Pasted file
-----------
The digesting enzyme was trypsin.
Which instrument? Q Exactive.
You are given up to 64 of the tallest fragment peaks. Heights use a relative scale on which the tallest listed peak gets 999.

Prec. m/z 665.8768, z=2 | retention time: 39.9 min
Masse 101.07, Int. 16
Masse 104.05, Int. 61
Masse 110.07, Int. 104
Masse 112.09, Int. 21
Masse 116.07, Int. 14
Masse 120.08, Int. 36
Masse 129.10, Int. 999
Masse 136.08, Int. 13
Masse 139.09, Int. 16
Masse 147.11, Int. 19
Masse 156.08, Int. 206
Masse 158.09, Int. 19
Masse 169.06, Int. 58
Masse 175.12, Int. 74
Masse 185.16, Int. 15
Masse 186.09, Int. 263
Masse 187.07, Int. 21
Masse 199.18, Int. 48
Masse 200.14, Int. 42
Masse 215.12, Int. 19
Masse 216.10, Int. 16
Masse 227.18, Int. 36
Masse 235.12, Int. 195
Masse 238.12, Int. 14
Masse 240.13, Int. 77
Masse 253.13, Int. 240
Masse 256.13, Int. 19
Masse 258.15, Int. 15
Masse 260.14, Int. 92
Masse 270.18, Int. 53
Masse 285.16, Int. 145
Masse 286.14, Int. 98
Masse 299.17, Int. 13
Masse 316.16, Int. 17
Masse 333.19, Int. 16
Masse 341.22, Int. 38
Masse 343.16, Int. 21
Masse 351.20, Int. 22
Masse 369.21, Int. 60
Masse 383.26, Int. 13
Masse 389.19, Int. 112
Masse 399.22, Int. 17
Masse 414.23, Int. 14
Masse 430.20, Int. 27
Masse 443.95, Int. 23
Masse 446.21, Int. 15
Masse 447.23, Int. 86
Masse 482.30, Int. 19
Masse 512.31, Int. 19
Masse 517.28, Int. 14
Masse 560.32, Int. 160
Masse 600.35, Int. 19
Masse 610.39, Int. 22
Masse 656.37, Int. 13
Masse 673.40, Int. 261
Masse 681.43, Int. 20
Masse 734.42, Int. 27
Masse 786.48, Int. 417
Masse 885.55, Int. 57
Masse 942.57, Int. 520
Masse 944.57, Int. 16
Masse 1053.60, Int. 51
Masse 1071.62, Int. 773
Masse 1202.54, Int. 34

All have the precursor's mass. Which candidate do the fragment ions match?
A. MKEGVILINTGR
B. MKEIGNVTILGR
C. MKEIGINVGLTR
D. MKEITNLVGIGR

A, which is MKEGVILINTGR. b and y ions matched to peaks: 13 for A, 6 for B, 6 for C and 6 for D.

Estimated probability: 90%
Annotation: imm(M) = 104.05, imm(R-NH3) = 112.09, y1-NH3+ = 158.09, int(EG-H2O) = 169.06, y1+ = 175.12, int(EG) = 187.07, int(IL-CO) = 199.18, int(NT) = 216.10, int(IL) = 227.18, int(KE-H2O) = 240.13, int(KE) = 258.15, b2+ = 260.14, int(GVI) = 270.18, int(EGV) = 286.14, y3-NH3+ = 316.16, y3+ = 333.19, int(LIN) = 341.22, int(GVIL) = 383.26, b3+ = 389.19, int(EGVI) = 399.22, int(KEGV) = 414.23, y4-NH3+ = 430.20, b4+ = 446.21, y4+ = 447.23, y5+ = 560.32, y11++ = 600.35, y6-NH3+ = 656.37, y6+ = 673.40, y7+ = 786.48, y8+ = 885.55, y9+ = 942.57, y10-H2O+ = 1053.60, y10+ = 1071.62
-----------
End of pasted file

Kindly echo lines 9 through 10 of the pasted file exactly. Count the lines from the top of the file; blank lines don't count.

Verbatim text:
Masse 116.07, Int. 14
Masse 120.08, Int. 36